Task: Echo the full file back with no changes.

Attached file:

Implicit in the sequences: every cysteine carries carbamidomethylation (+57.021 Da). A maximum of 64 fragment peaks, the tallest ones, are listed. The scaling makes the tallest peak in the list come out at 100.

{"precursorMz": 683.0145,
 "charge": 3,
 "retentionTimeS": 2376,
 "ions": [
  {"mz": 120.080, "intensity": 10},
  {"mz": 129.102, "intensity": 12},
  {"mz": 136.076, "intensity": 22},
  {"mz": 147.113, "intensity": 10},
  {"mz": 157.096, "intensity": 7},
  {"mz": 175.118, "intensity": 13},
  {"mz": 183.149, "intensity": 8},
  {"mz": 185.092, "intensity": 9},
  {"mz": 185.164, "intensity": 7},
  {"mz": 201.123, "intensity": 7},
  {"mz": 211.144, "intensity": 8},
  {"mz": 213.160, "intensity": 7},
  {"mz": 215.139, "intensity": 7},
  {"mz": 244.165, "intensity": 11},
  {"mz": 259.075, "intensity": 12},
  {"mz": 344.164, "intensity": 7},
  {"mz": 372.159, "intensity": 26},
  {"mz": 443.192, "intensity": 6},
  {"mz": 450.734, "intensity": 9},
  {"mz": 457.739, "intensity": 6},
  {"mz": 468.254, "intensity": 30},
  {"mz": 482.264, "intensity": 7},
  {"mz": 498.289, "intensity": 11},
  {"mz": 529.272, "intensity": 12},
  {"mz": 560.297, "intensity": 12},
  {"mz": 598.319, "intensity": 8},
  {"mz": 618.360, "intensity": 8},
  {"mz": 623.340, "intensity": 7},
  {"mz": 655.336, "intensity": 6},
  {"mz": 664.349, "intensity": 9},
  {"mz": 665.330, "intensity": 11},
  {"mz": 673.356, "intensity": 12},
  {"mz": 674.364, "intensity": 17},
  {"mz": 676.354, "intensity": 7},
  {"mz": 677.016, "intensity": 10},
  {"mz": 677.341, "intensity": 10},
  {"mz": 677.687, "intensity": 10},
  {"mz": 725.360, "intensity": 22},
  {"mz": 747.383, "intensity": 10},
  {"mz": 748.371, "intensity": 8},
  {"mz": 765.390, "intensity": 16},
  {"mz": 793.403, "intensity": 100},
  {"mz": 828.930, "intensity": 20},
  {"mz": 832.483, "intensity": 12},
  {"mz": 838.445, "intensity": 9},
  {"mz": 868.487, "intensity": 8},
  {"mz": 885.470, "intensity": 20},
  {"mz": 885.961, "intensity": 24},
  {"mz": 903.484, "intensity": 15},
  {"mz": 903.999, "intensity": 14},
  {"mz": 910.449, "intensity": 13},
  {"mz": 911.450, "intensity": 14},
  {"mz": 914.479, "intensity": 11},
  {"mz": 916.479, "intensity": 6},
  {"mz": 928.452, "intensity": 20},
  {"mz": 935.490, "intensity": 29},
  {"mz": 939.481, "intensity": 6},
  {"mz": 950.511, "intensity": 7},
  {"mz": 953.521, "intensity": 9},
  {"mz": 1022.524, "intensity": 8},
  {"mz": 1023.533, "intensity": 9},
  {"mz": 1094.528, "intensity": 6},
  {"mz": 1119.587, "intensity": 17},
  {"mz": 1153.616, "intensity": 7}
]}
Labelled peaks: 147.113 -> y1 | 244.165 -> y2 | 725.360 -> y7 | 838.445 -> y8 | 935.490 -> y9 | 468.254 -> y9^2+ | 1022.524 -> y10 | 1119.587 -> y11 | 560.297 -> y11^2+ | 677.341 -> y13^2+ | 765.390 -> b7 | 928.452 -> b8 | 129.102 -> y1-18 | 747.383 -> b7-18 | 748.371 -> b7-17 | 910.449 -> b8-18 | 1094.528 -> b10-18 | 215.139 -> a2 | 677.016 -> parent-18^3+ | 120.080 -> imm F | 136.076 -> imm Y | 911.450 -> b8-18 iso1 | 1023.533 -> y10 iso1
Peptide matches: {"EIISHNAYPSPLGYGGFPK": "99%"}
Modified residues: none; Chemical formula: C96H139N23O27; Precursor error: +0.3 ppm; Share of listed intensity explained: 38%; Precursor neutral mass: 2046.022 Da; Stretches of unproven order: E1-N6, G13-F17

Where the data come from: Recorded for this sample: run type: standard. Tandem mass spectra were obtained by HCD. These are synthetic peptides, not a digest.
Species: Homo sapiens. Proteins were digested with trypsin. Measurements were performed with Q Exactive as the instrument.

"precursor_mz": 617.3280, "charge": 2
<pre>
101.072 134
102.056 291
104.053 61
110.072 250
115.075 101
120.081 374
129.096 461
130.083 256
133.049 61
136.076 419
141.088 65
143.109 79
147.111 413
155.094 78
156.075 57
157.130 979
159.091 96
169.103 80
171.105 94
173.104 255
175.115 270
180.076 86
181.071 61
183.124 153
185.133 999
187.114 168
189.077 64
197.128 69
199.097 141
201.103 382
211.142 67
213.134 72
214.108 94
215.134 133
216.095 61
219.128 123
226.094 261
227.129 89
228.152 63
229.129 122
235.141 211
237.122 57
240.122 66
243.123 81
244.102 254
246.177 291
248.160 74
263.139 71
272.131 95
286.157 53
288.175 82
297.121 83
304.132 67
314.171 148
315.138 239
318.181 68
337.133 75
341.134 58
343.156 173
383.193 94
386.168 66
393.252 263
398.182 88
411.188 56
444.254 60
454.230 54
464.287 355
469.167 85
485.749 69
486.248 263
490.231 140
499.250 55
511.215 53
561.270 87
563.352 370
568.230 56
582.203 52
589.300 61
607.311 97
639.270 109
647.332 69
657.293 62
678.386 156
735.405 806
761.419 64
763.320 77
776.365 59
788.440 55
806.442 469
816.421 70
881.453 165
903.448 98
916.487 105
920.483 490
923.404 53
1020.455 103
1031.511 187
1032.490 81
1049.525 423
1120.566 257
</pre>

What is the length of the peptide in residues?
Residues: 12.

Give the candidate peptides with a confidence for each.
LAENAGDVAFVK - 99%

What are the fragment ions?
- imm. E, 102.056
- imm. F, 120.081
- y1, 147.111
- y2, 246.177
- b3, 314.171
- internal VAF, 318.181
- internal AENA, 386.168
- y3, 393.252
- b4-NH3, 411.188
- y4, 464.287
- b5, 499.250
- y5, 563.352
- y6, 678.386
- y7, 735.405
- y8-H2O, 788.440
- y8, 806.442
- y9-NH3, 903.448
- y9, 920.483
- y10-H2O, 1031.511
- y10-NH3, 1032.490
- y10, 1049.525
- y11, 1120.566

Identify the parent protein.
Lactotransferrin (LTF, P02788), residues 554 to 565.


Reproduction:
Implicit in the sequences: every cysteine carries carbamidomethylation (+57.021 Da). A maximum of 64 fragment peaks, the tallest ones, are listed. The scaling makes the tallest peak in the list come out at 100.

{"precursorMz": 683.0145,
 "charge": 3,
 "retentionTimeS": 2376,
 "ions": [
  {"mz": 120.080, "intensity": 10},
  {"mz": 129.102, "intensity": 12},
  {"mz": 136.076, "intensity": 22},
  {"mz": 147.113, "intensity": 10},
  {"mz": 157.096, "intensity": 7},
  {"mz": 175.118, "intensity": 13},
  {"mz": 183.149, "intensity": 8},
  {"mz": 185.092, "intensity": 9},
  {"mz": 185.164, "intensity": 7},
  {"mz": 201.123, "intensity": 7},
  {"mz": 211.144, "intensity": 8},
  {"mz": 213.160, "intensity": 7},
  {"mz": 215.139, "intensity": 7},
  {"mz": 244.165, "intensity": 11},
  {"mz": 259.075, "intensity": 12},
  {"mz": 344.164, "intensity": 7},
  {"mz": 372.159, "intensity": 26},
  {"mz": 443.192, "intensity": 6},
  {"mz": 450.734, "intensity": 9},
  {"mz": 457.739, "intensity": 6},
  {"mz": 468.254, "intensity": 30},
  {"mz": 482.264, "intensity": 7},
  {"mz": 498.289, "intensity": 11},
  {"mz": 529.272, "intensity": 12},
  {"mz": 560.297, "intensity": 12},
  {"mz": 598.319, "intensity": 8},
  {"mz": 618.360, "intensity": 8},
  {"mz": 623.340, "intensity": 7},
  {"mz": 655.336, "intensity": 6},
  {"mz": 664.349, "intensity": 9},
  {"mz": 665.330, "intensity": 11},
  {"mz": 673.356, "intensity": 12},
  {"mz": 674.364, "intensity": 17},
  {"mz": 676.354, "intensity": 7},
  {"mz": 677.016, "intensity": 10},
  {"mz": 677.341, "intensity": 10},
  {"mz": 677.687, "intensity": 10},
  {"mz": 725.360, "intensity": 22},
  {"mz": 747.383, "intensity": 10},
  {"mz": 748.371, "intensity": 8},
  {"mz": 765.390, "intensity": 16},
  {"mz": 793.403, "intensity": 100},
  {"mz": 828.930, "intensity": 20},
  {"mz": 832.483, "intensity": 12},
  {"mz": 838.445, "intensity": 9},
  {"mz": 868.487, "intensity": 8},
  {"mz": 885.470, "intensity": 20},
  {"mz": 885.961, "intensity": 24},
  {"mz": 903.484, "intensity": 15},
  {"mz": 903.999, "intensity": 14},
  {"mz": 910.449, "intensity": 13},
  {"mz": 911.450, "intensity": 14},
  {"mz": 914.479, "intensity": 11},
  {"mz": 916.479, "intensity": 6},
  {"mz": 928.452, "intensity": 20},
  {"mz": 935.490, "intensity": 29},
  {"mz": 939.481, "intensity": 6},
  {"mz": 950.511, "intensity": 7},
  {"mz": 953.521, "intensity": 9},
  {"mz": 1022.524, "intensity": 8},
  {"mz": 1023.533, "intensity": 9},
  {"mz": 1094.528, "intensity": 6},
  {"mz": 1119.587, "intensity": 17},
  {"mz": 1153.616, "intensity": 7}
]}
Labelled peaks: 147.113 -> y1 | 244.165 -> y2 | 725.360 -> y7 | 838.445 -> y8 | 935.490 -> y9 | 468.254 -> y9^2+ | 1022.524 -> y10 | 1119.587 -> y11 | 560.297 -> y11^2+ | 677.341 -> y13^2+ | 765.390 -> b7 | 928.452 -> b8 | 129.102 -> y1-18 | 747.383 -> b7-18 | 748.371 -> b7-17 | 910.449 -> b8-18 | 1094.528 -> b10-18 | 215.139 -> a2 | 677.016 -> parent-18^3+ | 120.080 -> imm F | 136.076 -> imm Y | 911.450 -> b8-18 iso1 | 1023.533 -> y10 iso1
Peptide matches: {"EIISHNAYPSPLGYGGFPK": "99%"}
Modified residues: none; Chemical formula: C96H139N23O27; Precursor error: +0.3 ppm; Share of listed intensity explained: 38%; Precursor neutral mass: 2046.022 Da; Stretches of unproven order: E1-N6, G13-F17

Where the data come from: Recorded for this sample: run type: standard. Tandem mass spectra were obtained by HCD. These are synthetic peptides, not a digest.
Species: Homo sapiens. Proteins were digested with trypsin. Measurements were performed with Q Exactive as the instrument.

"precursor_mz": 617.3280, "charge": 2
<pre>
101.072 134
102.056 291
104.053 61
110.072 250
115.075 101
120.081 374
129.096 461
130.083 256
133.049 61
136.076 419
141.088 65
143.109 79
147.111 413
155.094 78
156.075 57
157.130 979
159.091 96
169.103 80
171.105 94
173.104 255
175.115 270
180.076 86
181.071 61
183.124 153
185.133 999
187.114 168
189.077 64
197.128 69
199.097 141
201.103 382
211.142 67
213.134 72
214.108 94
215.134 133
216.095 61
219.128 123
226.094 261
227.129 89
228.152 63
229.129 122
235.141 211
237.122 57
240.122 66
243.123 81
244.102 254
246.177 291
248.160 74
263.139 71
272.131 95
286.157 53
288.175 82
297.121 83
304.132 67
314.171 148
315.138 239
318.181 68
337.133 75
341.134 58
343.156 173
383.193 94
386.168 66
393.252 263
398.182 88
411.188 56
444.254 60
454.230 54
464.287 355
469.167 85
485.749 69
486.248 263
490.231 140
499.250 55
511.215 53
561.270 87
563.352 370
568.230 56
582.203 52
589.300 61
607.311 97
639.270 109
647.332 69
657.293 62
678.386 156
735.405 806
761.419 64
763.320 77
776.365 59
788.440 55
806.442 469
816.421 70
881.453 165
903.448 98
916.487 105
920.483 490
923.404 53
1020.455 103
1031.511 187
1032.490 81
1049.525 423
1120.566 257
</pre>

What is the length of the peptide in residues?
Residues: 12.

Give the candidate peptides with a confidence for each.
LAENAGDVAFVK - 99%

What are the fragment ions?
- imm. E, 102.056
- imm. F, 120.081
- y1, 147.111
- y2, 246.177
- b3, 314.171
- internal VAF, 318.181
- internal AENA, 386.168
- y3, 393.252
- b4-NH3, 411.188
- y4, 464.287
- b5, 499.250
- y5, 563.352
- y6, 678.386
- y7, 735.405
- y8-H2O, 788.440
- y8, 806.442
- y9-NH3, 903.448
- y9, 920.483
- y10-H2O, 1031.511
- y10-NH3, 1032.490
- y10, 1049.525
- y11, 1120.566

Identify the parent protein.
Lactotransferrin (LTF, P02788), residues 554 to 565.